Any organism dies if its body temperature leaves the vital range. Thus, controlling the body temperature (or having a wide vital temperature range) is essential for any organism.
The body temperature of ectothermic (cold-blooded) reptiles (lizards, snakes, turtles, and crocodiles) is mainly influenced by ambient temperature. In reptiles, thermoregulation is largely a behavioral manipulation of heat input from the environment, principally the sun, or its avoidance.
Endothermic (warm-blooded) birds and mammals including humans have an internal metabolic heat production and heat retention. It is high enough to permit constant body temperatures above ambient temperatures. A substantial amount of energy that endotherms gain from food is converted to heat. This energy is not available anymore for other vital functions and “lost”. Thus, in comparison to similar-sized ectothermic reptiles, endothermic birds and mammals have a much higher energy demand.
It is assumed that endothermic birds and mammals evolved from ectothermic reptile-like species. The acquisition of endothermy was one remarkable event in the evolutionary history of mammals and birds. Endothermy had significantly contributed to the evolutionary success of mammals and birds as it allowed them to conquer the complete globe. However, the big question still remains: How could such a costly metabolism evolve?
Our explanation is that endothermy was initiated in an ectothermic reptile-like animal by mutations in genes that controlled body growth. Mutations caused that growth ceases much earlier in life in this proto-endothermic animal than in its ancestor. Accordingly, the animal’s size and appearance resemble that of the juvenile ectothermic ancestor (e.g. the skull, body proportions). However, its appetite and energy intake, and hence metabolic rate, the life history parameters like body mass/size at hatching or birth, age and size at which sexual maturity is reached, and the growth rate during early ontogeny are still retained from its ectothermic ancestor.
Surprisingly, an animal showing all these characteristics already shares them with recent endothermic birds and mammals. An early stop in growth during ontogeny thus could have played a key role in the evolution of endothermy. It generated variability in these characteristics of ancestral ectotherms, which was subject to natural selection in the past and resulted in many adaptations linked to endothermy in today’s birds and mammals.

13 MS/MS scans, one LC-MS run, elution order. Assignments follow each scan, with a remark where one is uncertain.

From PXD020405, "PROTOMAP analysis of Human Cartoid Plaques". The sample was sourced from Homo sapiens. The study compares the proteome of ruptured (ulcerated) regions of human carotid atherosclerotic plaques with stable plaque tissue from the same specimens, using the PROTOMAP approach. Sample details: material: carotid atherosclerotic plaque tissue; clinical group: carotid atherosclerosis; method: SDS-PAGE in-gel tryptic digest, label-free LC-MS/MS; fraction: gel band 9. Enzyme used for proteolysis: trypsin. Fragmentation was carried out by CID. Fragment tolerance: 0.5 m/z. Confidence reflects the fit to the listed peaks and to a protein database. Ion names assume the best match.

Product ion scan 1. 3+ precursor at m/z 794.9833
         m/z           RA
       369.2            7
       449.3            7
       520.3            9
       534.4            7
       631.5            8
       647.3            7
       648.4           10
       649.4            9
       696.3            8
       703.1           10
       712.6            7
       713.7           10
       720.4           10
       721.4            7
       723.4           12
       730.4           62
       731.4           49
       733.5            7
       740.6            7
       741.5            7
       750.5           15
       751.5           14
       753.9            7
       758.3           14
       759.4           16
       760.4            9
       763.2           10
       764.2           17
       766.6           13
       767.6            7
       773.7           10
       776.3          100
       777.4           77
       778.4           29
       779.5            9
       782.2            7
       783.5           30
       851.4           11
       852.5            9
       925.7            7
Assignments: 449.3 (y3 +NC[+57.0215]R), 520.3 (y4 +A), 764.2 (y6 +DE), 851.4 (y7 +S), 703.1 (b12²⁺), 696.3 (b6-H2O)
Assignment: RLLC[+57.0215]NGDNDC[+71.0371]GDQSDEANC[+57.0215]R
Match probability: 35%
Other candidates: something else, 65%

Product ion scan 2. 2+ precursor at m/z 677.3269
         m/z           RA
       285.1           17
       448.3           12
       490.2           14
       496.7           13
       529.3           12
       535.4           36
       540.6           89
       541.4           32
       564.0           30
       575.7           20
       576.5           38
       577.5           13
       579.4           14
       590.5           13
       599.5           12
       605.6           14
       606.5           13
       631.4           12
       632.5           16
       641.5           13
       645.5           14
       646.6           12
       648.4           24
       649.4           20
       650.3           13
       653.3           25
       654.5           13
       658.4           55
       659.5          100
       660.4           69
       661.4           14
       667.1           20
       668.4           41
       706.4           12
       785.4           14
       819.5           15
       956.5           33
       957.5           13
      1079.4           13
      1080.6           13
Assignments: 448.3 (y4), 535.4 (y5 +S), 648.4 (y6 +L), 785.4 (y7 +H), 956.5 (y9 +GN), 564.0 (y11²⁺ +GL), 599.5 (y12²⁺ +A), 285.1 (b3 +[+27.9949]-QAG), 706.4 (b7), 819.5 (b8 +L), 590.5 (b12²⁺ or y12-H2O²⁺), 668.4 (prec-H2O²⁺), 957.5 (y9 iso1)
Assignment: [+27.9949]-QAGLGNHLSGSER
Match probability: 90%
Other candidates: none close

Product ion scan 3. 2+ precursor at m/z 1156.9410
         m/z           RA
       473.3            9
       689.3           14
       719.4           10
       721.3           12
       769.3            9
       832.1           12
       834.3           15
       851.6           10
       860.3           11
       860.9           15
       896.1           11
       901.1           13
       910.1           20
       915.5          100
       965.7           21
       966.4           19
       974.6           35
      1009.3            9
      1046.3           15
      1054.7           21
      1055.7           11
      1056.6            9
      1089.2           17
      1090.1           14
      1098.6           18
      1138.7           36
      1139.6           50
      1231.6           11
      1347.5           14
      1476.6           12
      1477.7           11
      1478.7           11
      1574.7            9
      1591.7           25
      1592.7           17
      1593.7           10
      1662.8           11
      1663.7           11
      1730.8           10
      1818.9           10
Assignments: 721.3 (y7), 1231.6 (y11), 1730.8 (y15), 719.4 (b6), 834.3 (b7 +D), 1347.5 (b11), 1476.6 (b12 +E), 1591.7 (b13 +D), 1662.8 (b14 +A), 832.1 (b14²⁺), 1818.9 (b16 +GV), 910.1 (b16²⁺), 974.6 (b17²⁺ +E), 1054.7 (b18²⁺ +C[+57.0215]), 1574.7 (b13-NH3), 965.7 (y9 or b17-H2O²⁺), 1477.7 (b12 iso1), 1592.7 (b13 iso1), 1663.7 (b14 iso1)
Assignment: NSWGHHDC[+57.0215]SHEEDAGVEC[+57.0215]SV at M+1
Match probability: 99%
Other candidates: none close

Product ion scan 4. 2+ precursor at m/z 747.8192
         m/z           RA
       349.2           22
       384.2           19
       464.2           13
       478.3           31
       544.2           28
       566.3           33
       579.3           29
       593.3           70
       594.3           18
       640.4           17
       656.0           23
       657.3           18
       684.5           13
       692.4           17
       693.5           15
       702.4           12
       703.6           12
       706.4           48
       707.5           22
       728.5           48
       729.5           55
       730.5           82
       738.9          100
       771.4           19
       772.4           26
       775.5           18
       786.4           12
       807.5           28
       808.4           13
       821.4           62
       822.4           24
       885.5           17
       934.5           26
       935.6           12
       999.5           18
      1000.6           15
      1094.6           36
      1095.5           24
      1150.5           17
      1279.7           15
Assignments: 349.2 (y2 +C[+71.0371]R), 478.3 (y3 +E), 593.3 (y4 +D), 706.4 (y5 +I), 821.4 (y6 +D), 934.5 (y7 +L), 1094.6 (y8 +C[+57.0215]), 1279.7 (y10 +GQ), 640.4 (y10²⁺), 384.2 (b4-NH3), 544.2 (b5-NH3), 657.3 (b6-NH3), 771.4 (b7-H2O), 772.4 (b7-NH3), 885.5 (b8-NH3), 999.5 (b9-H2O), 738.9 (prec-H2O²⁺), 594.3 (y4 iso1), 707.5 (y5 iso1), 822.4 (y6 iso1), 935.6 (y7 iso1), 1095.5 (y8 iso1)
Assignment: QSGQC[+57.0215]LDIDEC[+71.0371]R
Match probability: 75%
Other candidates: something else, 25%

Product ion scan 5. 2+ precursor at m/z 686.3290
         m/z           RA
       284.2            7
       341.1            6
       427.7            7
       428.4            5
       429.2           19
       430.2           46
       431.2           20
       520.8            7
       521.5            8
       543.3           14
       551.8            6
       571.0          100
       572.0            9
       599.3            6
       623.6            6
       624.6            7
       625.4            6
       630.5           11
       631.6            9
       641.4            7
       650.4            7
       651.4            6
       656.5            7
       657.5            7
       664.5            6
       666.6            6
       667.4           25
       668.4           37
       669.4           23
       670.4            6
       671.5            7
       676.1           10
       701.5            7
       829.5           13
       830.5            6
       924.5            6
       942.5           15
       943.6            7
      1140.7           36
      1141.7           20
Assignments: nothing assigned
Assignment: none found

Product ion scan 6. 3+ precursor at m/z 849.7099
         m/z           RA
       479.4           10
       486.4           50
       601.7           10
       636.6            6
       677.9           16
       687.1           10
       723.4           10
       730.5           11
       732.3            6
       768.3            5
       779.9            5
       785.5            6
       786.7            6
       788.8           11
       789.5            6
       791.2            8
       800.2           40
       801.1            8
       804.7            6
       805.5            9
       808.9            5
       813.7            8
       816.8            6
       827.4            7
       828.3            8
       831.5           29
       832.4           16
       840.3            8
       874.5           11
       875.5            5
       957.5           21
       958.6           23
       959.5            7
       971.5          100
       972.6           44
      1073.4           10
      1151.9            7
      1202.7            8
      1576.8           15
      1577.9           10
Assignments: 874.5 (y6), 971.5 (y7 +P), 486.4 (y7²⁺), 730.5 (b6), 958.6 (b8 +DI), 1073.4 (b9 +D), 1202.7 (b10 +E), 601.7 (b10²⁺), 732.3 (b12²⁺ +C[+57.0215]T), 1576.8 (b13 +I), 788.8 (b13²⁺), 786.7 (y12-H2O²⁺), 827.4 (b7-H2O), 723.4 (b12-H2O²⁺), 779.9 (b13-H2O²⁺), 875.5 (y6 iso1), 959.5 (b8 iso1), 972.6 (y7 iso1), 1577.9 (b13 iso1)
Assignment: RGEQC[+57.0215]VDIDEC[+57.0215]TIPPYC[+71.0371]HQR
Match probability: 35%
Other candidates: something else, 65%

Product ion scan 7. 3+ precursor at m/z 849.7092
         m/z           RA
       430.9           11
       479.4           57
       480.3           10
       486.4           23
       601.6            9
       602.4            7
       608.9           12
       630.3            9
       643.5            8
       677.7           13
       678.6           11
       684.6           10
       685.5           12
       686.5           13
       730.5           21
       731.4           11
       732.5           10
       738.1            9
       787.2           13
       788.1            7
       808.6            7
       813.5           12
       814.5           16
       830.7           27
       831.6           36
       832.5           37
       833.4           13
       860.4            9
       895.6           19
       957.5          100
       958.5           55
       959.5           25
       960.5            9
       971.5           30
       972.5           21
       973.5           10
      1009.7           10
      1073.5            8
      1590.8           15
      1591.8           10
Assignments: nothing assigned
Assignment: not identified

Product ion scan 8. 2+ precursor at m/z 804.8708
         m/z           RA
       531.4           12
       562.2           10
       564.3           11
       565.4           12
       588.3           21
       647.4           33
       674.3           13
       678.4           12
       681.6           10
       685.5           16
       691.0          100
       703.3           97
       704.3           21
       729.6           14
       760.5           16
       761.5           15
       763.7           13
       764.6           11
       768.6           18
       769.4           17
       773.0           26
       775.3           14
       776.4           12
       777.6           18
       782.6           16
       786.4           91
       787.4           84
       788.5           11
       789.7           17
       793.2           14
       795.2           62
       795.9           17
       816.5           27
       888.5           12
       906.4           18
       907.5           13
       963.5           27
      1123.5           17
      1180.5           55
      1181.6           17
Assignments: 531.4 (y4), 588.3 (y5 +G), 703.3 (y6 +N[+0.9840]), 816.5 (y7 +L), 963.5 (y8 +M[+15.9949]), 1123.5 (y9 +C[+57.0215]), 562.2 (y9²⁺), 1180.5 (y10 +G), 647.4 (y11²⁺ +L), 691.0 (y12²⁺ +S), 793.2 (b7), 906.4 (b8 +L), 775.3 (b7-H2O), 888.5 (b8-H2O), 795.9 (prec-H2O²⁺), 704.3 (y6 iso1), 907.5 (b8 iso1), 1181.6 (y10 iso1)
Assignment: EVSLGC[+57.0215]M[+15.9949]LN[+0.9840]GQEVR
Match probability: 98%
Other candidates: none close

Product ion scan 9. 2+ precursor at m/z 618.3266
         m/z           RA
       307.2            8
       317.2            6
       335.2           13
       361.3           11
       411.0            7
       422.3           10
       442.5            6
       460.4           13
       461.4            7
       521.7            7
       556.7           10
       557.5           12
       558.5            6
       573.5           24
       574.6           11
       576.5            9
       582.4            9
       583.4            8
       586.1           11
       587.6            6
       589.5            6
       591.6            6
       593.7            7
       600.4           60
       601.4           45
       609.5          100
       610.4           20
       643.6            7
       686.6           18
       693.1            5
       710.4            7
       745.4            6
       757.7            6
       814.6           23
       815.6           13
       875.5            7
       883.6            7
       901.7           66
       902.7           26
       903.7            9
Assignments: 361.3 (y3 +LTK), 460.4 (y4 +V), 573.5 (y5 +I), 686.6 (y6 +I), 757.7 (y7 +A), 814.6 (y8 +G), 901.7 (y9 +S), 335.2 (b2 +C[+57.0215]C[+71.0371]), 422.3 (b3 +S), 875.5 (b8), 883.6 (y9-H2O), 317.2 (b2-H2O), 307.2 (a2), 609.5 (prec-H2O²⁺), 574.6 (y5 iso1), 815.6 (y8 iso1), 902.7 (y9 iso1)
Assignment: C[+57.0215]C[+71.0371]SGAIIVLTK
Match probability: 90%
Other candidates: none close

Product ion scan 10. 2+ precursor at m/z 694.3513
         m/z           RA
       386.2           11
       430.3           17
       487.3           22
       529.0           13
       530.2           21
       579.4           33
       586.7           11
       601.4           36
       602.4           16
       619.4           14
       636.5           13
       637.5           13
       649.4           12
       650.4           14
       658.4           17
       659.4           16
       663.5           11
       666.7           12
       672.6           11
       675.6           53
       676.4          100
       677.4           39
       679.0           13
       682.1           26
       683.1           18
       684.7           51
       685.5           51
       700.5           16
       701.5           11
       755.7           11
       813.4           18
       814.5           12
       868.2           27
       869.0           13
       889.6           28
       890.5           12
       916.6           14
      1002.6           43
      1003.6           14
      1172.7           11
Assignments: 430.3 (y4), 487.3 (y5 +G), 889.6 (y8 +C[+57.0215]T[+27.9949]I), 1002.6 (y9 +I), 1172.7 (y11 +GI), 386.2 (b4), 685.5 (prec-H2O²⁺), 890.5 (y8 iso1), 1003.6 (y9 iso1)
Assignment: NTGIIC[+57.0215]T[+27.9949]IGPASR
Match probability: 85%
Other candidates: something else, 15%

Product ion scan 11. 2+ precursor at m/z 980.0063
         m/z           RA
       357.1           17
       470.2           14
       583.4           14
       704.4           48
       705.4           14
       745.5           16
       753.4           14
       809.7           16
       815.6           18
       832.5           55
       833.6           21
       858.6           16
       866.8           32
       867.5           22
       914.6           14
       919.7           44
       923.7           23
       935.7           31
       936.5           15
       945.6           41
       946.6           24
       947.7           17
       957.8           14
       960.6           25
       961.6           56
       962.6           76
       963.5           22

Two, not mutually exclusive, mechanisms might explain how this change in growth and metabolism could have evolved from an ectothermic metabolism.
First, the descendants could have been retained the ectothermic ancestor’s energy intake and metabolism during growth. Metabolised energy, which the ectothermic ancestor stored in new tissue and thus used for growth, now dissipates by heat. This would result in a higher metabolic rate than expected from its body mass for a similar-sized reptile-like animal. Dissipating heat could be used to reach a higher body temperature. A good analog for that mechanism might be a car running idle instead of using the fuel for driving.
The second mechanism could be that somatic cell size decreased in the proto-endothermic animal but not (so much) cell number. Its body size, in turn, would decrease, whereas its metabolic rate and heat production would be increased in comparison to its body mass. This is because the proto-endothermic animal has more cells and hence (maybe larger) mitochondria (structure within a cell which generates energy for the cell) within a given body volume unit than its ancestor.
Also, its vascularization system of tissues could become more complex per body volume unit. The latter is because somatic cell size decreased in the proto-endothermic animal but not (so much) cell number. A good analog for that mechanism might be a processor of a computer. When further transistors are added to the CPU, it becomes more complex in terms of units and crosslinking (and faster) but also more heat is generated during work.
However, at the moment the considered mechanisms are speculative and have to be tested in further studies. Nevertheless, we think that our hypothesis, and tests on the proposed mechanisms, will contribute to a better understanding of physiological processes within endotherms including humans.
These findings are described in the article entitled Was endothermy in amniotes induced by an early stop in growth during ontogeny, recently published in the journal The Science of Nature. This work was led by Jan Werner and Eva Maria Griebeler from Johannes Gutenberg-Universität Mainz.